Tuesday, December 5, 2023
4.1 C
HomeFarming News‘No opportunity to cut crops since July 1st due to wet weather...
Catherina Cunnane
Catherina Cunnanehttps://www.thatsfarming.com/
Catherina Cunnane hails from a sixth-generation drystock and specialised pedigree suckler enterprise in Co. Mayo. She currently holds the positions of editor and general manager at That's Farming, having joined the firm during its start-up phase in 2015.
Reading Time: 2 minutes

‘No opportunity to cut crops since July 1st due to wet weather conditions’

The IFA has called on Minister O’Donovan to act to avoid flooding in the Shannon Callows.

Farmers want the OPW to manage the water levels on the River Shannon by dropping the water levels while ensuring that it does NOT cause problems further downstream.

That is according to IFA Connacht chairman, Pat Murphy, who led a delegation to some of the Shannon Callows this week.

Shannon Callows flooding

He reported that farmers still have a “large amount” of silage and hay to harvest.

“There has been no opportunity to cut the crops since July 1st due to very wet weather conditions.

“The crops on the Shannon Callows make up a substantial portion of winter fodder and are extremely important for farmers.  July is a key month for farmers in the Callows.”

- Advertisement -

He said the minister to take immediate control of the situation to avoid substantial crop losses over the coming days and weeks.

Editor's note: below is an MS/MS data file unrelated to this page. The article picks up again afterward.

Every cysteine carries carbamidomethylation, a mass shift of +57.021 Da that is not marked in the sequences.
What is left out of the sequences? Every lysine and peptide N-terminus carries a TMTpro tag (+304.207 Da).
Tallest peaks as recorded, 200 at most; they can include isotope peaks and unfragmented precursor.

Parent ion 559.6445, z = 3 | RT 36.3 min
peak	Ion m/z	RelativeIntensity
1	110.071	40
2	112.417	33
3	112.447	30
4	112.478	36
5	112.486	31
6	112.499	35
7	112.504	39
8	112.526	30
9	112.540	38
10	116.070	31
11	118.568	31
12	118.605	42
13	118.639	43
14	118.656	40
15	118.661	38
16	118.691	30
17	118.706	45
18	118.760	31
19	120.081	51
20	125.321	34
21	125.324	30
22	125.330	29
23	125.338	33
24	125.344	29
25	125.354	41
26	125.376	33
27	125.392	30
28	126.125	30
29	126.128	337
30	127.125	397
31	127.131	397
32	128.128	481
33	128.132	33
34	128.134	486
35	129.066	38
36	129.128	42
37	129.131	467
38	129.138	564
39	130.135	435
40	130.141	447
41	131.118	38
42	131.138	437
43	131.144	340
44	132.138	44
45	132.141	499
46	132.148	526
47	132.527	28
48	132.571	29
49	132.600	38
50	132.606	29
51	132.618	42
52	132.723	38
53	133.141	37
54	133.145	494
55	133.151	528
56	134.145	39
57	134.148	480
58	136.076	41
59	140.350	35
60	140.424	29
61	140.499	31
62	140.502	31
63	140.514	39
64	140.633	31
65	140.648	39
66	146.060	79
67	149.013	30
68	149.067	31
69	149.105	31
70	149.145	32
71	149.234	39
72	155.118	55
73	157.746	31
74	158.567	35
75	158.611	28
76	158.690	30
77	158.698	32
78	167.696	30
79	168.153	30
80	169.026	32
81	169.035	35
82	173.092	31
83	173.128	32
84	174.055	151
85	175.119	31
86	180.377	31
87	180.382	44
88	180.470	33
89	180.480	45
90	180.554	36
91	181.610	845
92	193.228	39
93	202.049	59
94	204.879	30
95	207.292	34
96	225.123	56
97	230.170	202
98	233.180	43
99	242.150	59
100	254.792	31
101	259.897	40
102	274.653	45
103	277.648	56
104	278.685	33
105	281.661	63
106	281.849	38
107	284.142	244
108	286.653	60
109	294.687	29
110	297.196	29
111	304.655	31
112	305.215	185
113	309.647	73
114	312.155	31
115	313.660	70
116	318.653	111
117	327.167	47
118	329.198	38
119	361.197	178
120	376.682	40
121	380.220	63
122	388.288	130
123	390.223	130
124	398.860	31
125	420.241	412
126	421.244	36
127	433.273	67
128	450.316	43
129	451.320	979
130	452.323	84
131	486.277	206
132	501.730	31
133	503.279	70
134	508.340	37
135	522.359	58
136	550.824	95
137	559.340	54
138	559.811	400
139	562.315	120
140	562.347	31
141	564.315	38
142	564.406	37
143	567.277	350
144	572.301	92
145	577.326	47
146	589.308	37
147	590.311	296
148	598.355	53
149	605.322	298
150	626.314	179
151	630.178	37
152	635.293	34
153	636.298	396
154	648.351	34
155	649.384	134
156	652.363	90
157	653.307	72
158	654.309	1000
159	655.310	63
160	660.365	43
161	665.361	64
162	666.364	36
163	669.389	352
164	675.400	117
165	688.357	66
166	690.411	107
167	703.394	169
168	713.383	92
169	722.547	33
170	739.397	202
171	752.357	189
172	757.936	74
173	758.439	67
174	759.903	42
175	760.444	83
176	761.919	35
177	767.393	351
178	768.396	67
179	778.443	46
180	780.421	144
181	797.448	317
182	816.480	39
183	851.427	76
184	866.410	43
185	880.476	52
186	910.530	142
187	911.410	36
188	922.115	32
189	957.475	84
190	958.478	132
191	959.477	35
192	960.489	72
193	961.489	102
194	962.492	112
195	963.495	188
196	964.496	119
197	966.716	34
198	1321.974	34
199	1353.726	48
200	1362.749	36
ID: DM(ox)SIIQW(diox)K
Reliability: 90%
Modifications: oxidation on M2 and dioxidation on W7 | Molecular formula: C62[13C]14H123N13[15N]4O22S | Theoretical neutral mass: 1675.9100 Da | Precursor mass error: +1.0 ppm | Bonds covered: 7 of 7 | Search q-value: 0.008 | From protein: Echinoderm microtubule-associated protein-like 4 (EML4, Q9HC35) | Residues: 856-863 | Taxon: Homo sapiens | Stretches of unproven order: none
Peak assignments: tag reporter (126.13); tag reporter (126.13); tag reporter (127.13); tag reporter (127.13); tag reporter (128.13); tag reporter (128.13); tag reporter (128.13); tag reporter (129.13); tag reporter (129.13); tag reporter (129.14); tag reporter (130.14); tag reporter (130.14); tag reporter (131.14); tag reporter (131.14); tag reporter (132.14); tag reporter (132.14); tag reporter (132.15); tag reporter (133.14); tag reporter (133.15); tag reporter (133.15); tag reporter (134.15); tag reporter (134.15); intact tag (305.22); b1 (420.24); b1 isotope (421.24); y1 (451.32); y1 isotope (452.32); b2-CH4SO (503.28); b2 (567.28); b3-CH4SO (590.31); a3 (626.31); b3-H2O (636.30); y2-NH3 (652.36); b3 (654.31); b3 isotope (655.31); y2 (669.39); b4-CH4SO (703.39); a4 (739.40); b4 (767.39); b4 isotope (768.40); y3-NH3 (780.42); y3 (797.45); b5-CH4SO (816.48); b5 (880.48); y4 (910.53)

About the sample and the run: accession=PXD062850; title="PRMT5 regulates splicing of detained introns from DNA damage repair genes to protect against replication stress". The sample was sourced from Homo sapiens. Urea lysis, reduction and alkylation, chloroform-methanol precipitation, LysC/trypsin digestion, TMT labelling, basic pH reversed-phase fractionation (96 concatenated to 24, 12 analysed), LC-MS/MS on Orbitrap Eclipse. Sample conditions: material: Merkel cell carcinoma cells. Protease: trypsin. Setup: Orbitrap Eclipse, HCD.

He said the minister needs to ensure the water levels are managed appropriately to reduce the risk of flooding. “This will allow farmers to save their valuable crops,” he said.

In the longer term, an agency must be established, which would include local farmers to manage the overall Shannon project to rectify the problems and maintain it thereafter.

“This must be established without delay and cannot be put on the long finger,” he concluded.

IFA forestry protest

Earlier this week, the farm group led a demonstration outside the Convention Centre in Dublin to highlight the crisis in the forest sector.

Farmers with forestry took action to highlight the need for emergency legislation to reform the licence system.

Cullinan stated that farmers are being denied the right to manage their forests.

He stated that there are nearly 6,000 forest licences (afforestation, road and felling licences) caught up in the backlog.

“Forest owners are watching the value of their timber crop decrease by over €10,000/ha if they cannot get a licence to thin.”

He said the current crisis is undermining confidence in forestry as a land-use option.

- Advertisment -

Most Popular